Who Cares About Climate Change?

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opinyon-editorial

NO country on earth has more to fear from climate change than the Philippines—a nation of 7,100 islands and some 98 million souls. The climate has always wrought havoc here and—as shown by Typhoon Yolanda—it’s getting worse. Storms coming to our islands have the entire Pacific Ocean to draw strength from. Sitting astride shifting tectonic plates, we have experienced 13 magnitude 6.0 or stronger earthquakes since 2001—the latest of which was a magnitude 7.2 quake that hit Bohol and killed 222 people.

Since 2002, we have recorded 184 natural disasters. Yolanda (international name: Haiyan) was the 30th named storm of the 2013 Pacific season and the second Category 5 (with winds in excess of 150 miles per hour) to hit the Philippines in the last 11 months. Yolanda—which killed over 5,000 people in the Visayas—is the most powerful storm in history to hit land.
New scientific evidence simply tells that simply, climate change will mean more intense tropical storms. The energy that is stored in the waters off the Philippines will increase the intensity of typhoons and the trend we now see is that more destructive storms will be the new norm.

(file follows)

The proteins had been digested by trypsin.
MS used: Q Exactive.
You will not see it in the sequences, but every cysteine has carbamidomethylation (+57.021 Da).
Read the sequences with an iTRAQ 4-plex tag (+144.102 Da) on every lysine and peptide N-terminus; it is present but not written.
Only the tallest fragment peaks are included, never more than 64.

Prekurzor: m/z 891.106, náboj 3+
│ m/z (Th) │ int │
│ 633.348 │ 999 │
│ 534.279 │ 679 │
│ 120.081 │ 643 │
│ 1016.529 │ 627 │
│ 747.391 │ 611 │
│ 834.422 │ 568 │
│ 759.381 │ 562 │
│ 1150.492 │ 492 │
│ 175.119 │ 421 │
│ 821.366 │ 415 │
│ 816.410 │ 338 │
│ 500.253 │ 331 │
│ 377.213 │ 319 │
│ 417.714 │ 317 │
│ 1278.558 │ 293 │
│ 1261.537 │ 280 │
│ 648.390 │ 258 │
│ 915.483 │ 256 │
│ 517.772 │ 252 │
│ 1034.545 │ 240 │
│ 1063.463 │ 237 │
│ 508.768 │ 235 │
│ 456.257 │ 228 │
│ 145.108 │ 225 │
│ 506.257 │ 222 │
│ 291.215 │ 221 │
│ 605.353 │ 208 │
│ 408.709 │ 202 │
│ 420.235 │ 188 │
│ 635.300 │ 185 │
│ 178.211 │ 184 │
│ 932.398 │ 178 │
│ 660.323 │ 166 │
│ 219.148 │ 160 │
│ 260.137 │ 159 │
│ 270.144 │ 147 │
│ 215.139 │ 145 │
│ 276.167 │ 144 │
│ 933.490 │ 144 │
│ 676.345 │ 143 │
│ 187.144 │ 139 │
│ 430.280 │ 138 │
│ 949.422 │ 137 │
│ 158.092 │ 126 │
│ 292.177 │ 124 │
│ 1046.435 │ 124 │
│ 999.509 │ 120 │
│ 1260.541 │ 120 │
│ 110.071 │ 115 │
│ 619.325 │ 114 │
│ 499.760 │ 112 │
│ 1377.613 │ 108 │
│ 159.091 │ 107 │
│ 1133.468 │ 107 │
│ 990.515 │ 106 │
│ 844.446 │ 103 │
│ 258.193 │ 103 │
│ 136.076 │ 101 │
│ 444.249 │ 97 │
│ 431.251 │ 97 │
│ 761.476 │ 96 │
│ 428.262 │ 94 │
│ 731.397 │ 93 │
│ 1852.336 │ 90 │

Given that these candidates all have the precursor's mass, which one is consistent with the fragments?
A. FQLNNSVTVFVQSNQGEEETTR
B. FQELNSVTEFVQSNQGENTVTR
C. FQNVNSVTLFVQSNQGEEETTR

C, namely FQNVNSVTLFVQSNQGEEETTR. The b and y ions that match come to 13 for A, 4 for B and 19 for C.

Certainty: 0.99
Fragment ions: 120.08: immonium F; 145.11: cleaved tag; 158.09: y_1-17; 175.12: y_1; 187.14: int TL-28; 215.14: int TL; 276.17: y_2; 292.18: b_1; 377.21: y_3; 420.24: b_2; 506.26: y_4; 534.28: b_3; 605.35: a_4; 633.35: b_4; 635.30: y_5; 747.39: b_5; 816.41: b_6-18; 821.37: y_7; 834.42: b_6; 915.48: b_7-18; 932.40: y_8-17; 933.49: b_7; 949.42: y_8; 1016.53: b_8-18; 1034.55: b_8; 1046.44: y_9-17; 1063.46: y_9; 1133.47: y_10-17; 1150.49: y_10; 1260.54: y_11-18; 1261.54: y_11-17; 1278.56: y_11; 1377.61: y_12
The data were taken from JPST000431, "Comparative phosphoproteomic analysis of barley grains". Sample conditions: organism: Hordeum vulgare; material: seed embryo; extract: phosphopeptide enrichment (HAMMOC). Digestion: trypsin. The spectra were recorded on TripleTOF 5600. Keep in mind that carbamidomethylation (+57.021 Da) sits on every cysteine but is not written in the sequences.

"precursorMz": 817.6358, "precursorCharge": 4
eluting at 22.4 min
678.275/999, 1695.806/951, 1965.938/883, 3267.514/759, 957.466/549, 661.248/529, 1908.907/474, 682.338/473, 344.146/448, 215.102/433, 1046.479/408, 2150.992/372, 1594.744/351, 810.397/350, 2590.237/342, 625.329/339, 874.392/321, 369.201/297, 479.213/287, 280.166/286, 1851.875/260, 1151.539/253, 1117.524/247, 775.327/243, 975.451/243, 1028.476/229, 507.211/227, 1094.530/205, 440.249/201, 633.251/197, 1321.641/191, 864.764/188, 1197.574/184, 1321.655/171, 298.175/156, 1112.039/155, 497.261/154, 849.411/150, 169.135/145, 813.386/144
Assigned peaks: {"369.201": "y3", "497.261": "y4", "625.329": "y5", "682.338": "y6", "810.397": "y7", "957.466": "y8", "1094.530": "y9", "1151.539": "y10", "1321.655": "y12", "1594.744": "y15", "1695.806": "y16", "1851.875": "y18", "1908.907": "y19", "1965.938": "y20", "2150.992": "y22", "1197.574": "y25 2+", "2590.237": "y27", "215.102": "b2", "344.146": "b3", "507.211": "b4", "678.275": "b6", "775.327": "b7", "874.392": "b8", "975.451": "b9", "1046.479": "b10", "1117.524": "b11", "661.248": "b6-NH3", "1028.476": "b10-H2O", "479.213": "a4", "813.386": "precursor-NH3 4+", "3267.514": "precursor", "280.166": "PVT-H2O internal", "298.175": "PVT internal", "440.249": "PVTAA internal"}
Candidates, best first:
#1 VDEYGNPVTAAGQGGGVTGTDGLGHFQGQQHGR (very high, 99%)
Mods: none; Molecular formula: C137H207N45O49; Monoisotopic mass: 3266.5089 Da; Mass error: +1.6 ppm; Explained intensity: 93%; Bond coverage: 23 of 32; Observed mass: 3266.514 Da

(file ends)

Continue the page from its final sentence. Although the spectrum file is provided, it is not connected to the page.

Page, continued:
But who cares about climate change?

Days after Typhoon Yolanda hit the country Naderev Saño—Philippine Climate Change Commissioner—was delivering an impassioned plea during the 19th Framework Convention on Climate Change in Warsaw, Poland.

That it is the 19th convention of its kind and that it is still in its “framework” stage, means that Saño’s decision to go on a hunger strike—“until some concrete agreement on climate change is reached in Poland”—was a very bad idea.

Rich countries simply won’t pay up even if they are the biggest culprits in the destruction of the environment and largest contributors to climate change. For now, writing checks and making donations whenever a natural disaster strikes will have to suffice.

But without serious, sustained attention and the kind of sacrifices in lifestyle that few nations seem prepared to make, every coast will feel what our Visayan coasts felt.

Perhaps not as violently, but every bit as surely if nothing is done about climate change.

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